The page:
Cannabis plants produce naturally occurring chemicals called cannabinoids. These interact with our body, causing various effects like pain relief, relaxation, or even excitement. You’ve probably heard of the big names: CBD and THC. But did you know they both come from a “parent” molecule called CBGA?
CBDA itself is often found in raw cannabis products like capsules, liquids, and even juices. People are excited about its potential benefits, but what are CBDA, and are there any downsides?
What Is CBDA?
Cannabidiolic Acid (CBDA) is a naturally occurring non-psychoactive cannabinoid found in the cannabis plant and serves as the acidic precursor to Cannabidiol (CBD). CBDA is abundant in the buds of female cannabis plants, especially in CBD-rich varieties. It is synthesized through the combination of olivetolic acid and cannabidiolic acid by the action of cannabidiolic acid synthase in the living plant.
In CBD-rich varieties of cannabis, CBDA is present in high concentrations in the living plant before decarboxylation occurs. Cannabidiol, in its acidic form known as CBDA, exists before cannabis undergoes decarboxylation. Over time and exposure to heat, a process known as “decarboxylation,” CBDA loses its acidic nature, and through the release of carbon dioxide (CO2), it transforms into the chemically neutral and more widely recognized cannabinoid, CBD (Cannabidiol). Simultaneously, as CBDA converts to CBD, it produces a potent therapeutic compound with healing potential. In this sense, CBD is not “neutral” but rather remarkably potent, capable of treating a variety of conditions ranging from mild anxiety to chronic pain.
Potential Uses and Benefits
While research on CBDA is still in its early stages, there is growing interest in the potential uses and benefits of CBDA. Some potential uses and benefits include:
- Anti-Inflammatory Properties – CBDA has been studied for its potential anti-inflammatory effects. Inflammation is associated with various health conditions, and compounds with anti-inflammatory properties may have therapeutic applications.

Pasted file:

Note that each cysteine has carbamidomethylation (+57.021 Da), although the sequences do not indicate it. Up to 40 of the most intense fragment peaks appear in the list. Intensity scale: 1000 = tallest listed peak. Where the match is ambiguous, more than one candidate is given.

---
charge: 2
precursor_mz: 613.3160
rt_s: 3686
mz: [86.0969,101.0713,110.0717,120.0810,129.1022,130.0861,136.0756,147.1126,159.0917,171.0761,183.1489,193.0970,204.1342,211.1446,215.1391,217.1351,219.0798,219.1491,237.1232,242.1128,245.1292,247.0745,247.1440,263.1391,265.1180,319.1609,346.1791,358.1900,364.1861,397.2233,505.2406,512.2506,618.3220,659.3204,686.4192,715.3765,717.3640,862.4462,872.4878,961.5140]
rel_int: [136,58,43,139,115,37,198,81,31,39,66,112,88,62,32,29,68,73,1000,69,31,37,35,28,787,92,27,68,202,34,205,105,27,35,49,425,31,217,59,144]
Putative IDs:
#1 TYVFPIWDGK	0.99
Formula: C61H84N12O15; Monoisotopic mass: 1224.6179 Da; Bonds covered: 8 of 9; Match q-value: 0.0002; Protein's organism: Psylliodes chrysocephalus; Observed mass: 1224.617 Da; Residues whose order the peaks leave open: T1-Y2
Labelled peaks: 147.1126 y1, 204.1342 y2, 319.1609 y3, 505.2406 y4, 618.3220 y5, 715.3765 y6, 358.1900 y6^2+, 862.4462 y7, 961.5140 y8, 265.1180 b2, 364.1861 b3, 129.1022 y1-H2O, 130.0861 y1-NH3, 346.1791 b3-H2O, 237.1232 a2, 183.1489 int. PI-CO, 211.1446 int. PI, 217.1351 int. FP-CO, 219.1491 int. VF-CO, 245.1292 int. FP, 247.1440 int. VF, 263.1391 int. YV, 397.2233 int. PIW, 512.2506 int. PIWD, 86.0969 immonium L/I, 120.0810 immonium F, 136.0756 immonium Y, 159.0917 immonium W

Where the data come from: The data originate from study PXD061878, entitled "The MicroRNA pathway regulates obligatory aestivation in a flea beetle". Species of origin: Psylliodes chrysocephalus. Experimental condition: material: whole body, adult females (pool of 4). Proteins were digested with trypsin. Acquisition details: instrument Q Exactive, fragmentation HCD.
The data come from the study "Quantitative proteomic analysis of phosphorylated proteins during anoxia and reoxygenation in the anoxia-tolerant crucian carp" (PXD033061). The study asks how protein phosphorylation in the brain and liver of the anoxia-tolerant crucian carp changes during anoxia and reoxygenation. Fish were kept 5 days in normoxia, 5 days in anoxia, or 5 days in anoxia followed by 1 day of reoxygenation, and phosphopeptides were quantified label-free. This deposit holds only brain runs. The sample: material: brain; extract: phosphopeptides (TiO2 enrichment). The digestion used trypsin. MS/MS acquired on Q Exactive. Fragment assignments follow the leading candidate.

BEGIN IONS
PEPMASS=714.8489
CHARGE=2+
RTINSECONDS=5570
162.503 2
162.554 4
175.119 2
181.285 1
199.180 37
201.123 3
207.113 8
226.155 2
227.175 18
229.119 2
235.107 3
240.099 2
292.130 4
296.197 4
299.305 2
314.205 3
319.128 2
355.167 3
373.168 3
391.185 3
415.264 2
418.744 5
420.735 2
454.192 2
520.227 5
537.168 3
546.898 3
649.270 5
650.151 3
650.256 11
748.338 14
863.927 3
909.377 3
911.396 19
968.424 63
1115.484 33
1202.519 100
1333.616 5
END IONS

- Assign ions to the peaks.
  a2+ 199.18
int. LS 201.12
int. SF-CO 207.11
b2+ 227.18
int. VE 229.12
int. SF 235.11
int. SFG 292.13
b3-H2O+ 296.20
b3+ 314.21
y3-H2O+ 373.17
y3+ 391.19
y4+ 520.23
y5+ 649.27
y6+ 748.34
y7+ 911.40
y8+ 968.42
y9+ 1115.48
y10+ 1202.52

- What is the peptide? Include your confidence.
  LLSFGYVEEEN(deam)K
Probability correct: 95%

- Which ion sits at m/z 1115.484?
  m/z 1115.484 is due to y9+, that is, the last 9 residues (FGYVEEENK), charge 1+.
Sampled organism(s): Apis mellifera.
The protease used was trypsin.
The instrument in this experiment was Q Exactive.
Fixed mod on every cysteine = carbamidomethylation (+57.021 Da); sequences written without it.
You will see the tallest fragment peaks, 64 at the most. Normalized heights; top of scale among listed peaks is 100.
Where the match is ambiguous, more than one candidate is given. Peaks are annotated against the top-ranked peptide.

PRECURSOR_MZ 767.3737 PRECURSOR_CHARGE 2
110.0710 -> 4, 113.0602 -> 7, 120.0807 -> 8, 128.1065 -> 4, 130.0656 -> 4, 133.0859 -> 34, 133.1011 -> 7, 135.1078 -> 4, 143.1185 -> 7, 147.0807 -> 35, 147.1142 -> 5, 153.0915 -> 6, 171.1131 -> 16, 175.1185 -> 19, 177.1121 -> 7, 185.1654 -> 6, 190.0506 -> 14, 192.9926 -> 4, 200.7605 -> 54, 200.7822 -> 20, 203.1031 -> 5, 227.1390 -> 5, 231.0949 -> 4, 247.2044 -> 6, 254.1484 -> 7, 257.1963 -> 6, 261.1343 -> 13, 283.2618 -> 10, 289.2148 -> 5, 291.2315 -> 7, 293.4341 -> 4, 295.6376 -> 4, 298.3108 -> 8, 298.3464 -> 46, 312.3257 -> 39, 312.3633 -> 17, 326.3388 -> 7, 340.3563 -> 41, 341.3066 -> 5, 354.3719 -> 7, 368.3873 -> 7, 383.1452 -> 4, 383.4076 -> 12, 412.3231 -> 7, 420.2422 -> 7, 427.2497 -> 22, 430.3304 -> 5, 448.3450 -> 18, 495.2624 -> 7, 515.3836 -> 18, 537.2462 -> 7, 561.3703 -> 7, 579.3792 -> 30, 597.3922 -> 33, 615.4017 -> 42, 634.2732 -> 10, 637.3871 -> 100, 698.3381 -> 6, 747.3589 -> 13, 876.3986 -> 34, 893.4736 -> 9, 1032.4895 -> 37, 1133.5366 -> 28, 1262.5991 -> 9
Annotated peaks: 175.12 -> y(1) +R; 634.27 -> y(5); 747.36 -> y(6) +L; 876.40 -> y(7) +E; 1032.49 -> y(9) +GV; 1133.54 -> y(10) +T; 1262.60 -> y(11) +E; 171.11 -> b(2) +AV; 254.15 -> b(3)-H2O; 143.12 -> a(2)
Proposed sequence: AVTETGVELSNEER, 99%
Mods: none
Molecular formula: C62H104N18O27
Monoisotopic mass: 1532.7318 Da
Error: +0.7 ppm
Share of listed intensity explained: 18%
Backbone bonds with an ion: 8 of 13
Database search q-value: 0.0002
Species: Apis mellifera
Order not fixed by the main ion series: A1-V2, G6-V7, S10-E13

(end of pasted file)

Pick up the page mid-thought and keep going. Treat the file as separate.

- Preliminary research suggests that CBDA may have anti-nausea and anti-emetic properties, making it a potential option for managing symptoms related to nausea and vomiting.
- There is some evidence to suggest that CBDA may have anxiolytic effects, meaning it could potentially help in reducing anxiety. This could be particularly relevant for individuals dealing with anxiety disorders.
- Some studies have explored the potential of CBDA in inhibiting the migration of breast cancer cells. However, more research is needed to fully understand its role in cancer therapy.
Potential Risks and Side Effects
Similar to CBD, CBDA has minimal side effects. Most potential side effects of CBDA are mild because, compared to CBD, the biological activity of cannabinoids in the body is not very high. Here are some possible side effects when using CBDA:
- Dry mouth (cottonmouth)
- Low blood pressure
- Slight changes in mood
These side effects are more likely to occur if you take high doses of CBDA or use cannabinoids frequently throughout the day. If you experience any bothersome or persistent side effects, consult with your doctor. There’s a long list of medications, from antihistamines to antidepressants, that may interact with both CBDA and CBD. For safety reasons, before taking CBDA with any prescription or over-the-counter medications, consult with your doctor or pharmacist.